Cole Eye Institute Outcomes
About Glaucoma Surgery
Glaucoma is the second most common cause of irreversible blindness in the United States, after age-related macular degeneration. While visual loss from glaucoma cannot be reversed, adequate control of intraocular pressure (IOP) can halt or slow the progressive loss of vision.
Medications such as eye drops can help patients avoid the need for laser treatment or surgery, but these entail long-term cost and some potential for local and systemic side effects. Laser treatment for glaucoma is generally quick, safe, and convenient, but in many patients it has only a relatively small effect in reducing IOP and the effect may wear off over time. For some patients, surgery to control IOP, and prevent glaucoma progression, is the best option.
Glaucoma implants, trabeculectomies, and cyclophotocoagulation are the mainstays of glaucoma surgery. In addition, newer procedures being performed are iStent® trabecular micro-bypass goniotomy, and gonioscopy-assisted transluminal trabeculectomy (GATT). In 2019, the institute added hydrus and xen to the armamentarium.
Volume of All Glaucoma Surgeries at Main Campus
2017 - 2021
GATT = gonioscopy-assisted transluminal trabeculectomy
During 2021, the trend for fewer trabeculectomies continued. Cyclophotocoagulation decreased considerably in 2020 and 2021, and no iStents were placed in 2021. The institute did fewer procedures overall in 2020 and 2021 due to the COVID pandemic. The number of revisions of glaucoma implants remained the same and there was only one revision of trabeculectomy. Results will be tracked going forward to assess trends in newer procedures or minimally invasive glaucoma surgery (MIGS).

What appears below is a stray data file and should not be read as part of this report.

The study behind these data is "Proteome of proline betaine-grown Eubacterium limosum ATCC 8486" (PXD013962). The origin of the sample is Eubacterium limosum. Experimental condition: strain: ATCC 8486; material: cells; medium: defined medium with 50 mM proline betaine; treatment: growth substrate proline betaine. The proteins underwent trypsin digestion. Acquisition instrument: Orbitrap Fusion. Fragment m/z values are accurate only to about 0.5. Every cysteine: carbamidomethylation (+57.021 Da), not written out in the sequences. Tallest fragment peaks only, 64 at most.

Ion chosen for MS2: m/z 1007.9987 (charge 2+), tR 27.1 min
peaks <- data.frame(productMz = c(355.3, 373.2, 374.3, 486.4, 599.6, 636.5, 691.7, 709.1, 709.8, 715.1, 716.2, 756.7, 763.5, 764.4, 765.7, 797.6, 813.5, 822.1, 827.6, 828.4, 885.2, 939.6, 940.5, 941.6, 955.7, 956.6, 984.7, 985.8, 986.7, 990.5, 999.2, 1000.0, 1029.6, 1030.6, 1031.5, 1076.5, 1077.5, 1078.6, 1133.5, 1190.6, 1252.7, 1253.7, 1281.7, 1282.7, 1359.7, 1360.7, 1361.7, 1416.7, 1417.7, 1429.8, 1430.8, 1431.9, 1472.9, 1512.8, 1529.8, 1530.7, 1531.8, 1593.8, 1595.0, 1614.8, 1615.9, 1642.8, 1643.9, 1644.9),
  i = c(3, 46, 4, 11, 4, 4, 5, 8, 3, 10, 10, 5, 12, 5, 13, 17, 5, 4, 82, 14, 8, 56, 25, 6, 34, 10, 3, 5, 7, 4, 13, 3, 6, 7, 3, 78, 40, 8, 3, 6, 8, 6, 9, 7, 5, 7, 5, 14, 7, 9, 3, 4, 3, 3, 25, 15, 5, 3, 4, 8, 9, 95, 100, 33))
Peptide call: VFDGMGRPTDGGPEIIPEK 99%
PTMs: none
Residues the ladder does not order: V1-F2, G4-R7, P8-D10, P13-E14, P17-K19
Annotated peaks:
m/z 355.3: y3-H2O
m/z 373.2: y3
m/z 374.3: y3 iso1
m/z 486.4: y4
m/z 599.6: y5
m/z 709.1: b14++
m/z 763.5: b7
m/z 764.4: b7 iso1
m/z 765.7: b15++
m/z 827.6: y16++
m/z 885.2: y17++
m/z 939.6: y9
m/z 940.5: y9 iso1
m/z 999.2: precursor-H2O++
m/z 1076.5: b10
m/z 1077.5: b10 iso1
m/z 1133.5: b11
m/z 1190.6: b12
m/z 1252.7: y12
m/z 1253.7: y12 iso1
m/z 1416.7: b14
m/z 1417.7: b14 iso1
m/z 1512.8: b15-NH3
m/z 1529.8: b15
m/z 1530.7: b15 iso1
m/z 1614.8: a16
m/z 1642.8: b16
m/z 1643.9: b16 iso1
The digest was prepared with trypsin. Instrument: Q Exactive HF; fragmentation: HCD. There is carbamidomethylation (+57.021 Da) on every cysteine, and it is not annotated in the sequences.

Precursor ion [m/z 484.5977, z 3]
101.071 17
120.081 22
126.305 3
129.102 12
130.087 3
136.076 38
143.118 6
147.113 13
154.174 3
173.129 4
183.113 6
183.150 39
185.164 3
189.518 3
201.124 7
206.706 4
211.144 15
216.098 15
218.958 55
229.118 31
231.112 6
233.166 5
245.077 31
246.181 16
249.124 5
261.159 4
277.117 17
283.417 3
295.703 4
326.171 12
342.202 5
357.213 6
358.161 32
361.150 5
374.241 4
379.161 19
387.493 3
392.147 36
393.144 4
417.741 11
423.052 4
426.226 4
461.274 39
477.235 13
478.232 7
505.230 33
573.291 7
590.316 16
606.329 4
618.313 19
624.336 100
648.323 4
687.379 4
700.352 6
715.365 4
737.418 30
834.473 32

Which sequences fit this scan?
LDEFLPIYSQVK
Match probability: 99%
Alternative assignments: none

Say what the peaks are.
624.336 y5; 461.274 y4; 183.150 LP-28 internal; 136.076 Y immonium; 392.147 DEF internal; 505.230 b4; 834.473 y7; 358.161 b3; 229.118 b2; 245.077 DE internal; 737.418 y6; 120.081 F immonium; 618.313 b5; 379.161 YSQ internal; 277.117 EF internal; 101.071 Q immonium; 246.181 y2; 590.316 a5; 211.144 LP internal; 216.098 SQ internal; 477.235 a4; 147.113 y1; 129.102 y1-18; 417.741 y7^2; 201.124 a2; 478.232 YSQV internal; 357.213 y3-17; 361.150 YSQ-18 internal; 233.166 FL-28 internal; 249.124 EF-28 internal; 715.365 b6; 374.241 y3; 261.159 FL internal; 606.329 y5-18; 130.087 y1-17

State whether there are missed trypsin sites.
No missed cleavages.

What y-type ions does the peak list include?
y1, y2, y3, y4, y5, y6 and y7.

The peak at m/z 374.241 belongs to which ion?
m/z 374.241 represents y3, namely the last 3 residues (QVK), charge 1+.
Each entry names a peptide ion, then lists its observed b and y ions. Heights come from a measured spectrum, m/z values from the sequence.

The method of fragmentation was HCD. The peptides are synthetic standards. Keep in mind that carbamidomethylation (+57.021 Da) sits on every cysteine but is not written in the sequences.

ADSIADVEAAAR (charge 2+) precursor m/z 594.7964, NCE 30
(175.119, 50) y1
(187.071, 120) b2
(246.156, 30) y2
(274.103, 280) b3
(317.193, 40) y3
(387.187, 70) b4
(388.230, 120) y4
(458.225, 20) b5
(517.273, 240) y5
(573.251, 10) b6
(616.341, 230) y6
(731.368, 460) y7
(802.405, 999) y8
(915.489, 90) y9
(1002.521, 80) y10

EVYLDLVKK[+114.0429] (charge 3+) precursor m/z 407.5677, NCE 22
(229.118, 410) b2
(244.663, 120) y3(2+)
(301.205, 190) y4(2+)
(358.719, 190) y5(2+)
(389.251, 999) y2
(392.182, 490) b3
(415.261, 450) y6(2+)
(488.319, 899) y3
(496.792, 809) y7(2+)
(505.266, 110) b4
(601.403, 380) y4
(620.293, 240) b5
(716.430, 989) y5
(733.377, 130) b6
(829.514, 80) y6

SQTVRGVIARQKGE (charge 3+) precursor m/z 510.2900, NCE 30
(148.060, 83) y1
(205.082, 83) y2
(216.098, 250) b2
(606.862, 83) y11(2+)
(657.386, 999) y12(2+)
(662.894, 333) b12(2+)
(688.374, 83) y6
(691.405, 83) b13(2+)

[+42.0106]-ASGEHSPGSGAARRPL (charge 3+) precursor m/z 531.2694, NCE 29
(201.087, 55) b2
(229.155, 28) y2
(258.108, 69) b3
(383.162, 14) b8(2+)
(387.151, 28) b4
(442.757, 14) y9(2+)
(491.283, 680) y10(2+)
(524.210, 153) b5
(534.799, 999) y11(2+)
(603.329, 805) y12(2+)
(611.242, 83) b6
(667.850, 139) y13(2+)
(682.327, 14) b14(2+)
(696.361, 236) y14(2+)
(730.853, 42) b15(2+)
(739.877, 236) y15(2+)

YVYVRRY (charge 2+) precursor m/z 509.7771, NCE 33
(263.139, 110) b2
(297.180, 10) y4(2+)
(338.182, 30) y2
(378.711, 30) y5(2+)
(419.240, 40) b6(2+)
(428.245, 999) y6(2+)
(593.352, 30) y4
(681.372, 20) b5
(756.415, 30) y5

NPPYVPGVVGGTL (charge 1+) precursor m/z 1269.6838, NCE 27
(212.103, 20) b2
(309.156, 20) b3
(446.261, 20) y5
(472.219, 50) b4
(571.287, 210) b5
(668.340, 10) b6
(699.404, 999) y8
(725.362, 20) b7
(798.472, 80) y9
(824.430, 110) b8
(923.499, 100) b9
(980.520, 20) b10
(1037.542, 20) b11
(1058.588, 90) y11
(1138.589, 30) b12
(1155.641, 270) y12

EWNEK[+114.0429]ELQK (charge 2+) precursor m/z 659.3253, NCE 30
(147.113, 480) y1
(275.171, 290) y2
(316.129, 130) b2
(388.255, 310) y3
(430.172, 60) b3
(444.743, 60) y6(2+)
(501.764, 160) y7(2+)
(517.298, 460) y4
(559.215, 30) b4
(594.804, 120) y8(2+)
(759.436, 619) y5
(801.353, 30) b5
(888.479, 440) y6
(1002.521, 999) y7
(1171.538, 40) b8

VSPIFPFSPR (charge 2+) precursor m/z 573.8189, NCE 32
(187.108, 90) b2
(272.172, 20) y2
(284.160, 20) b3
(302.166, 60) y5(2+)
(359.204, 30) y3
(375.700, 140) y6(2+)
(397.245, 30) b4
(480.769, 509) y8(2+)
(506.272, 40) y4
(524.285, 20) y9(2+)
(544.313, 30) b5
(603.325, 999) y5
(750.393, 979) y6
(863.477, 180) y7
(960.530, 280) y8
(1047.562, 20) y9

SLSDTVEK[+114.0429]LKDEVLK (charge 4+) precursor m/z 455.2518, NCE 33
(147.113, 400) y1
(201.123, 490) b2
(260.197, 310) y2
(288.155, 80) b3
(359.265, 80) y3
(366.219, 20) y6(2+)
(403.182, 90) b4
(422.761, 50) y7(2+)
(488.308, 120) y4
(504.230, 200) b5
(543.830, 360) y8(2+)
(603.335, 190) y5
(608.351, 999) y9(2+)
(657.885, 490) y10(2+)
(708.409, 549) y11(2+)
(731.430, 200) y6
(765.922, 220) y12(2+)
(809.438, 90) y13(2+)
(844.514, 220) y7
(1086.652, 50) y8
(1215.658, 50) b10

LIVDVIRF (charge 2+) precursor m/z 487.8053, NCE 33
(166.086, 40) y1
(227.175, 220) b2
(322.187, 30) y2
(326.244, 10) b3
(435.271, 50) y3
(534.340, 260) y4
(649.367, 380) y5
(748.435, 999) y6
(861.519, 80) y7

Volume of Trabeculectomy and Glaucoma Implant Surgeries
2017 – 2021
In 2021, although overall numbers of procedures remained lower, more than four times as many glaucoma implant procedures (81) were done as trabeculectomies (18), an increasing trend since 2016.
Volume of Conventional Surgery vs. MIGS
2017 - 2021
The number of procedures utilizing minimally invasive glaucoma surgery (MIGS) has increased yearly since 2015. In 2021, this trend continued, despite fewer procedures overall. Only 20% (99) of 486 procedures were done with conventional surgery as opposed to 80% done with MIGS (387).
2017 – 2021
CPC = cyclophotocoagulation, GATT = gonioscopy-assisted transluminal trabeculectomy